To quote John Barrowman.. we made it through the rain

The big winds & swell were predicted & boy oh boy did they hit us hard.

In the previous post we talked about how we had prepared the boat for the really big winds & then showed the sky & some damage from the local tornado.

Last night the swell started coming in around lunchtime, with the wind & rain steadily increasing. I duly dispatched Trev for his last wander off the boat for wine provisions (essential carbonara ingredients) & to take some interesting pictures.

Just after he returned the world got darker, wetter & windier. Trev doubled checked fenders & mooring lines regularly, whilst I settled myself in for a good read.

I’d just started to make dinner when the wind gusted and we jolted forward … disaster. Trev threw his glass of red wine (why is it always red wine??) Around the salon. Liberally soaking sofa cushions & blankets.

“Get a cloth, get a cloth” he screamed hysterically/masterfully.

“I’ll do this, you see what the lines are doing” I retorted (not all heroes wear capes 😁😁). Our lines looked fine, though we were being thrown around quite a bit & the sea was breaching both the outer & inner harbour breakwaters.

After a few hours when we heard our lovely French neighbour Annie shouting to us that some boats on the our pontoon had broken free from their stern (behind) moorings & were coming towards us. Trev rushed out to see what was going on & I got on the radio to tell the marina what was happening.

The picture below shows how close one of the 6 rogue boats was to us. Their bow lines held until marina staff could attach long mooring ropes. Trev’s fitting a bow fender to Gianti to help cushion any impact if they hit us.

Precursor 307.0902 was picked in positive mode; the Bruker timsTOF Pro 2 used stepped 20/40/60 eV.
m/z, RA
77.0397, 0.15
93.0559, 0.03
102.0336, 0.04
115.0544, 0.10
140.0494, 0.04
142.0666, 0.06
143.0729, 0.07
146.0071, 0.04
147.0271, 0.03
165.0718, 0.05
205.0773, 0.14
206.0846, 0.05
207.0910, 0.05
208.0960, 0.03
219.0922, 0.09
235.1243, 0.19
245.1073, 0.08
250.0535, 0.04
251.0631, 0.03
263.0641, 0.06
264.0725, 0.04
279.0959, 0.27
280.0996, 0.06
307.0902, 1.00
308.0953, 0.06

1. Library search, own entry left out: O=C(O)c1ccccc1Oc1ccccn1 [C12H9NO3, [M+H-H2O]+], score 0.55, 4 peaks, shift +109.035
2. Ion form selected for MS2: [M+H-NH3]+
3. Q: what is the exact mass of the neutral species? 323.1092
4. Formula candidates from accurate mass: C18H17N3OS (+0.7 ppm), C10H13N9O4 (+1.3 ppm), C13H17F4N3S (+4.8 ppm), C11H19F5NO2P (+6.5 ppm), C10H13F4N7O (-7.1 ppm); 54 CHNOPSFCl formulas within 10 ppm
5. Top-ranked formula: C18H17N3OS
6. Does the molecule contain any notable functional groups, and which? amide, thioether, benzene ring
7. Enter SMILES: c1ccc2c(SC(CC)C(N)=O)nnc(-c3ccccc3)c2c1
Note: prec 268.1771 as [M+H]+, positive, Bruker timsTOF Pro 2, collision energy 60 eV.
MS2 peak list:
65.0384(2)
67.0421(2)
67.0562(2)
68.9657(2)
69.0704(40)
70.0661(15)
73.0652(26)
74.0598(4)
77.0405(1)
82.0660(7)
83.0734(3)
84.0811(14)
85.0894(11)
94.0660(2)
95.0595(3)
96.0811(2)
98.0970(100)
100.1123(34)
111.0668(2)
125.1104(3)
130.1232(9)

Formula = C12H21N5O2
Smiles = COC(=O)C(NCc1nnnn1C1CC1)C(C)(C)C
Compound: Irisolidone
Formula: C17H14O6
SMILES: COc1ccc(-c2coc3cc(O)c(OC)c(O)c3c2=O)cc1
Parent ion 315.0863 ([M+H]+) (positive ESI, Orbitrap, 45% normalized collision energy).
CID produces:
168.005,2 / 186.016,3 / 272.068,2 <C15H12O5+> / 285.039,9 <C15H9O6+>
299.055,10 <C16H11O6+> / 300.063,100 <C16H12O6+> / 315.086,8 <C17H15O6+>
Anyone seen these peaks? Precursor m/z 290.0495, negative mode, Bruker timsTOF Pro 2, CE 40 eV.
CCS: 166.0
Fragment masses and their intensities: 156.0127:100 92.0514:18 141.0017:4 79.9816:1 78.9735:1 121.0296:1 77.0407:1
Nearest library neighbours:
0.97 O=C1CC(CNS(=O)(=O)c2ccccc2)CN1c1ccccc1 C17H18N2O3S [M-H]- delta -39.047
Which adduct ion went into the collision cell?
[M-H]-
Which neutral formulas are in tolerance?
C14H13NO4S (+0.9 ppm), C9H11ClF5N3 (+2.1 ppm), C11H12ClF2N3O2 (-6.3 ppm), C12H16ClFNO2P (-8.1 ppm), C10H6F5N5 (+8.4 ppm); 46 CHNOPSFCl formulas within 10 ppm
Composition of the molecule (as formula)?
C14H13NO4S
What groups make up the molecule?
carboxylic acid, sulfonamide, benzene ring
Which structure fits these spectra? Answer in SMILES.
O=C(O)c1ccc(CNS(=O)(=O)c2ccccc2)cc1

Whilst sorting out our boat Trev saw a cleat (metal point that you attach your mooring lines to) had ripped off the pontoon & the boat was now only held on at the back by 1 rope. He caught the rope & managed to secure it onto another cleat.

This followed up & down the pontoon all night, with 2 boats either side of is breaking their mooring lines (or cleats) & slamming into us. We told the marina & the owners of 1 of the boats. And due credit, the marina team were amazing last night, with people running around & fixing lines where they could.

Trev used lots of our lines on other boats to protect Gianti from being smashed & putting extra strain on our own lines. 2 of our climbing line wore through, fun times using the emergency knife to cut that & do a running repair/rig job. One of our snubbers (stretchy shock absorbers) snapped, so Trev had to go out & sort out running repaira/rigging system again.

All in all, it ruined a perfectly good episode of Game of Thrones for me.

The pictures below show the damage to some of the cleats on our pontoon

We resigned ourselves to the fact that we were not going to get away without damage to Gianti, grateful that we have great insurance. When we checked it over this morning it appears that Trev’s vigilance really paid off & we have some marks from fenders & need new mooring lines, but that’s it.

Below is our current rigging set up, ready for the next lot of big winds (over the weekend)

Weve opted for chain & looping rope around the entire pontoon rather than relying on the cleats completely.

Everything is drying out & we’re safe & sound, if a little tired. Hopefully the next post will be a little cheerier & lots less dramatic!

EDIT: 20/11/2019

I’ve compiled a short video showing some of the tornado scenes with footage of the storm & the next day:

2 Replies to “To quote John Barrowman.. we made it through the rain”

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Sailing Éalú

There is nothing – absolutely nothing – half so much worth doing as simply messing about in boats.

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S/Y Maggie

Living the dream onboard our Beneteau 473 with our sailor dog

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